TRI: Of Friendship and Madness Review

  • First Released Jul 8, 2012
  • PC

Prancing on the ceiling.

There's a peculiar harmony to TRI: Of Friendship and Madness: though seemingly natural, it's meticulously authored. It's a physics-defying obstacle course overlaid with vibrant color and spectacular tribal tunes, the beautiful byproduct of left-brain sensibilities keeping task in a surreal playground of right-brain creativity--as if M.C. Escher had resolved to make real his creations during a peyote-induced spirit walk. It's a place of impossible possibilities and well worth the lengthy and demanding visit.

As I took my first inverted steps onto the ceiling of an expansive temple, slowly following my carefully constructed path of triangular stepping stones, I had my moment. It's a moment I imagine everyone experiences early in Rat King Entertainment's first-person puzzler--when you shatter the laws of the universe and do the impossible, finally realizing the full extent of the TRI's creative power.

The vibrant world of TRI houses illuminating beauty.
The vibrant world of TRI houses illuminating beauty.

The TRI artifact is the titular crux of the experience, the source of power, allowing you to craft triangles by anchoring three points on nearly any surface. It's a simple premise strategically refined for endless possibilities: as platforms to span gaps and cover hazards, as a gravity-free walking path up walls and across ceilings, and as a way of impeding and reflecting the flow of light, to name but three of its many applications. These powers and ways to interact with the environment are slowly incorporated into your bag of tricks across TRI's sixteen levels. And while the open-world nature of each stage certainly encourages exploration and experimentation--reinforced through unlockable bonus-content collectibles tucked away in deviously hard-to-reach crevices--the invisible guiding hand of smart design is always thoughtfully at work behind the scenes.

In each level, three fox statues must be reached, collected, and returned to a central altar in order to progress. These objectives are carefully laid out, but the means by which they're achieved are entirely up to you. It's a careful balance of focused obstacles and creative problem solving that encourages a sense of triumph with every temple successfully delved. Once completed, levels may be returned to in pursuit of a better performance; and through a challenge mode tethered to every stage, you're free to put up your best completion time against the community, attempt to use the fewest number of triangles, or collect everything there is to find.

Where some see a wall, I see a walkway.
Where some see a wall, I see a walkway.

Pushing you between these environments is a serviceable story centered on a schism between the Odd Gods, deities in the form of foxes. Though each short cutscene interspersed between levels is beautifully illustrated with artful style, I regularly found myself fighting to stay engaged with the slow-drip narrative delivery--a symptom of the comparatively dense levels often requiring an hour or more to fully explore and complete. Short spurts of exposition and glimpses of the otherworldly critter roaming each temple do help to mitigate the imbalance between gameplay and narrative, but the ultimate story I found in each sprawling environment was that of my own victories of ingenuity.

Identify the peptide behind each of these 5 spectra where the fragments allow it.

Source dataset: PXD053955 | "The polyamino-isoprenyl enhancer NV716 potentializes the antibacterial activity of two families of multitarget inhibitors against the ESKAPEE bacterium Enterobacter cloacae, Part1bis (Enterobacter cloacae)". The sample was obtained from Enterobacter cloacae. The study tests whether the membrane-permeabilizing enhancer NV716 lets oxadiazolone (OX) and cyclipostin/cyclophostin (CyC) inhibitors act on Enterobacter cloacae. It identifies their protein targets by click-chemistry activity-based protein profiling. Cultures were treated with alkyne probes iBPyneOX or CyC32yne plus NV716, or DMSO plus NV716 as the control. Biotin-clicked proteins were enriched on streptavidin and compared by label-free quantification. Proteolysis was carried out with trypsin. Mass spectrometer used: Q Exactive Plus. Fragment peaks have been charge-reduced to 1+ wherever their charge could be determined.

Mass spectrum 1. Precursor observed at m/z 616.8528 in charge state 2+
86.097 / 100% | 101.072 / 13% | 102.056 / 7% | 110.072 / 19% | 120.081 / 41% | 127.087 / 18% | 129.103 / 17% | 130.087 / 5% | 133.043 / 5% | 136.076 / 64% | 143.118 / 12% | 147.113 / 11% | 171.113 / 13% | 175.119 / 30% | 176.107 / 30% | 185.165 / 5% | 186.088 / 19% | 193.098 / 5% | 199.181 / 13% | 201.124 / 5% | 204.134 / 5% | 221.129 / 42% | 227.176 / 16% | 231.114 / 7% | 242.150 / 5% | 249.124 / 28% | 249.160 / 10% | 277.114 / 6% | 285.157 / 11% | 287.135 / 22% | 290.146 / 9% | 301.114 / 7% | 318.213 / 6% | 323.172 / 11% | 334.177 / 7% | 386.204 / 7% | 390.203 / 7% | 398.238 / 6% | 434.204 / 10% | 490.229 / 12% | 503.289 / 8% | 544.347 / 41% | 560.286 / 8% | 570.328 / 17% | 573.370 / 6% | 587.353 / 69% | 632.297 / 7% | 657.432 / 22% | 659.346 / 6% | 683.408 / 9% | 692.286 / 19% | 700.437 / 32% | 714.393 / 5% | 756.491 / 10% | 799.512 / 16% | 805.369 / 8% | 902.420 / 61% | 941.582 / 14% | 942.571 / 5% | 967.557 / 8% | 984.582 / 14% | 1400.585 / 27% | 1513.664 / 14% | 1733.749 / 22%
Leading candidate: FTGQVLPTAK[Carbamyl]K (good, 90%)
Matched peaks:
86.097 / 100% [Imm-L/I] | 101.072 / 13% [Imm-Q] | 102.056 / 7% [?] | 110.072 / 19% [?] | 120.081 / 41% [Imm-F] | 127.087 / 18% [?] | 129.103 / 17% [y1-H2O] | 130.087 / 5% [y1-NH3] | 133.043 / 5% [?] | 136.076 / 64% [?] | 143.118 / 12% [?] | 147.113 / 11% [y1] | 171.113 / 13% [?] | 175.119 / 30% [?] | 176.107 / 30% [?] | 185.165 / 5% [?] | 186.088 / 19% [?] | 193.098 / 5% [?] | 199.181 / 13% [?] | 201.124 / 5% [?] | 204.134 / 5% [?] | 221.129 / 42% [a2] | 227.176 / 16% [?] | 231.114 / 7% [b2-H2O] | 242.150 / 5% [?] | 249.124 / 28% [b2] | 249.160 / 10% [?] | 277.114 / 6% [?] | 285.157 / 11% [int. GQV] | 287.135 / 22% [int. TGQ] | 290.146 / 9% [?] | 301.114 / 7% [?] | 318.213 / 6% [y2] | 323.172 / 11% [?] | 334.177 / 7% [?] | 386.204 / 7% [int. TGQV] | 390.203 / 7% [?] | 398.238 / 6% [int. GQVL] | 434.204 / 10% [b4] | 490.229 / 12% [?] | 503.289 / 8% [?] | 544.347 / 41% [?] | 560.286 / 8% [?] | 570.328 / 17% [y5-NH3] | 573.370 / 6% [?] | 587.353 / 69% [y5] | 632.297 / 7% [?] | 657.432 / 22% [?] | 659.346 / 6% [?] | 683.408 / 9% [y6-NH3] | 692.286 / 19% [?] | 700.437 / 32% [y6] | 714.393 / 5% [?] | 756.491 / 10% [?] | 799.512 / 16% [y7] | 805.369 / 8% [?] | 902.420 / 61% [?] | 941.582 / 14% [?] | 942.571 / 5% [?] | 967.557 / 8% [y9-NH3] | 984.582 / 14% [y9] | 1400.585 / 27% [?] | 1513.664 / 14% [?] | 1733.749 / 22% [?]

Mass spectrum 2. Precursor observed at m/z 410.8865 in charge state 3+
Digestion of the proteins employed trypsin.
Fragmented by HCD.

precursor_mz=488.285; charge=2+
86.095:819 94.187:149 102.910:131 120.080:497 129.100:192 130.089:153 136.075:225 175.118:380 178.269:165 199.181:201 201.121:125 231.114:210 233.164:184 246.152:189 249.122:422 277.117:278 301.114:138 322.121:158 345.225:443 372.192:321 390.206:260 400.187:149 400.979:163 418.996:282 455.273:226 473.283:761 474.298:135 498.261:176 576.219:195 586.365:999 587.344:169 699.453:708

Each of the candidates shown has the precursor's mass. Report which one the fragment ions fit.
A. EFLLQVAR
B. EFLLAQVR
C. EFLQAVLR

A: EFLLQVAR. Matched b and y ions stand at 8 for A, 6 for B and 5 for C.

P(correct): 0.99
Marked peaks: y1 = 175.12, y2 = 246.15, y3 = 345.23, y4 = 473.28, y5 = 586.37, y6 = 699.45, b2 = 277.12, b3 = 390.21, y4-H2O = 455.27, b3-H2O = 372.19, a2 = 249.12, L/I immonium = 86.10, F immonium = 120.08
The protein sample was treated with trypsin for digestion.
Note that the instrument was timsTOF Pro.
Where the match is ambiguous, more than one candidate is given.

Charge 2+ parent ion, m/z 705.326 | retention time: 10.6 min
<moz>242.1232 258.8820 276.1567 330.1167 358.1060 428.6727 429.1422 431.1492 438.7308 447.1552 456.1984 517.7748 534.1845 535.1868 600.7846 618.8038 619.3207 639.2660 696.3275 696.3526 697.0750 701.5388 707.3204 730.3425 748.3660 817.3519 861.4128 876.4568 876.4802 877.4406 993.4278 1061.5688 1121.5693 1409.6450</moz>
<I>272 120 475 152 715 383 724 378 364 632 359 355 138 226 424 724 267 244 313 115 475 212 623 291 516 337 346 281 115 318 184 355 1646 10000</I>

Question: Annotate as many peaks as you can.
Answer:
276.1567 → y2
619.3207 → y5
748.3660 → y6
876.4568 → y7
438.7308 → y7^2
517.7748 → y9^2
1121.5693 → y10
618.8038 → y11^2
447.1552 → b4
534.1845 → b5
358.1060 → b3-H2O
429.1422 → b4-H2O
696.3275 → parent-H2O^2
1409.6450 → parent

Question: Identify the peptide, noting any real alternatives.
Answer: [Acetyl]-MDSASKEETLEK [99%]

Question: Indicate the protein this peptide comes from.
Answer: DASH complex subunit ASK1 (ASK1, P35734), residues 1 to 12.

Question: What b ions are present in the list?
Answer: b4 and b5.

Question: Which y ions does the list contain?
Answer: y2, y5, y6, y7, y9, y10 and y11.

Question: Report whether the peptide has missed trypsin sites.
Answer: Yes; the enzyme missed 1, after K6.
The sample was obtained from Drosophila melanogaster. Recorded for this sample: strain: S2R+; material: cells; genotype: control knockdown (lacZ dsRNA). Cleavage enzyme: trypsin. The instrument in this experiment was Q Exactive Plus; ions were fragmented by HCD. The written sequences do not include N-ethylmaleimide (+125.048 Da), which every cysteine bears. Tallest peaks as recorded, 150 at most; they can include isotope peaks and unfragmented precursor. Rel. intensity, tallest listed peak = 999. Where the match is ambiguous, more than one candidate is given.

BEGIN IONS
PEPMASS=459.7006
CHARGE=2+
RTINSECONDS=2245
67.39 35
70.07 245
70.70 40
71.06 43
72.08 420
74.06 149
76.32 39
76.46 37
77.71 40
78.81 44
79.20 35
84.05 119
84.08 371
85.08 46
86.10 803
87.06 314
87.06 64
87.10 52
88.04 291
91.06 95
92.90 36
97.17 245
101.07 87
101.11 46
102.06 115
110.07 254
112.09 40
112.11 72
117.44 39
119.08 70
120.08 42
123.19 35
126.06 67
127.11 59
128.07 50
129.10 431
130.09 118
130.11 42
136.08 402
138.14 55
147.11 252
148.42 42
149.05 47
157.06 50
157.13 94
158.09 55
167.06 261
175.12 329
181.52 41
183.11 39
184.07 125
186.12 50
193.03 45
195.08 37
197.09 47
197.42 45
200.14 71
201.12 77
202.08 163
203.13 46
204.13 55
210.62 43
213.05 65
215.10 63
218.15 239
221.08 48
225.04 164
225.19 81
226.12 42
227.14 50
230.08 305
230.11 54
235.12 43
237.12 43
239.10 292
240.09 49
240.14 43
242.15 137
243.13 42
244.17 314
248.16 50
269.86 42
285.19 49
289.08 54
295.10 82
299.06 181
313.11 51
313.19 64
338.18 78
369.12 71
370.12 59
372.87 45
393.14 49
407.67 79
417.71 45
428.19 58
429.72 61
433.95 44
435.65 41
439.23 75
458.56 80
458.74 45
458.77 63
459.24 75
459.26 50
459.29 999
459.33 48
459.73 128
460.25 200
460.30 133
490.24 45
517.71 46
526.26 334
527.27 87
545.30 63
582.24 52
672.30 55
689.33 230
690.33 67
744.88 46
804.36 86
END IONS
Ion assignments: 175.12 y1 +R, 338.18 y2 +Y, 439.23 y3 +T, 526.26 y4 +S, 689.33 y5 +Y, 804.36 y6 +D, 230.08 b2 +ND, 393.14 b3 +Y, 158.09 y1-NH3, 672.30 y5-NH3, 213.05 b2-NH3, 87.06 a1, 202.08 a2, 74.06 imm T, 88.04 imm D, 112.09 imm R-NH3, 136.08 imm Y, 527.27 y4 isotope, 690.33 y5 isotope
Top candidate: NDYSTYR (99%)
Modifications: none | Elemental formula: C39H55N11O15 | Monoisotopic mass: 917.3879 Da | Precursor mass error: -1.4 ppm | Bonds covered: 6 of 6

And while the vast majority of TRI is cleanly realized, slight technical hiccups and moments of finicky collision punctuate the experience. For example, crates and other objects held in-hand will often spasm and orientate strangely after slightly bumping into the environment--a particular nuisance when trying to maneuver them between rooms through tight hallways or tunnels. Yet such issues are minor, and rarely overshadow the core tenets that make TRI great.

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Devious gadgets and puzzles power the shifting temple interiors.
Devious gadgets and puzzles power the shifting temple interiors.

Rat King Entertainment has laid impressive claim to the first-person puzzle genre, deftly filling the vacuum created in the years following the Portal series. And perhaps the fact that TRI is so reminiscent of that famous experience--the simple mechanic used to great, creative effect--speaks for itself. Yet where Portal was exacting, linear, razor-focused and narratively driven, TRI is an open, dreamy experience, propelled by exploration and personal conquests in playful jungle gyms.

Regardless of comparisons, TRI: Of Friendship and Madness is a fantastically executed return to the well of first-person spatial tinkering. Despite minor blemishes and inconsistencies, it offers up task after engaging task, only ever telling you where to go, never how to get there. And soon after stepping foot into its world, you'll learn to defy the laws of nature, and beat it at its own trickery--then, you'll be thinking with triangles.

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The Good

  • Surreal environments are beautifully vivid, otherworldly puzzle playgrounds
  • Diverse yet simple triangle mechanic fosters ingenuity and creativity
  • Smart level design focuses on obstacles without constricting freedom of choice
  • Exploration is meaningful with numerous hidden collectibles and unlockables
  • A quirky and poignant soundtrack that consistently enhances atmosphere and theme

The Bad

  • Minor technical bumps
  • Pacing issues between narrative and gameplay

About the Author

Brandin Tyrrel never thought he would find another first-person puzzle game as engaging as Portal. Yet, as he discovered over a dozen hours with TRI: Of Friendship and Madness, mind-bending mechanics and smartly designed puzzles are alive and well.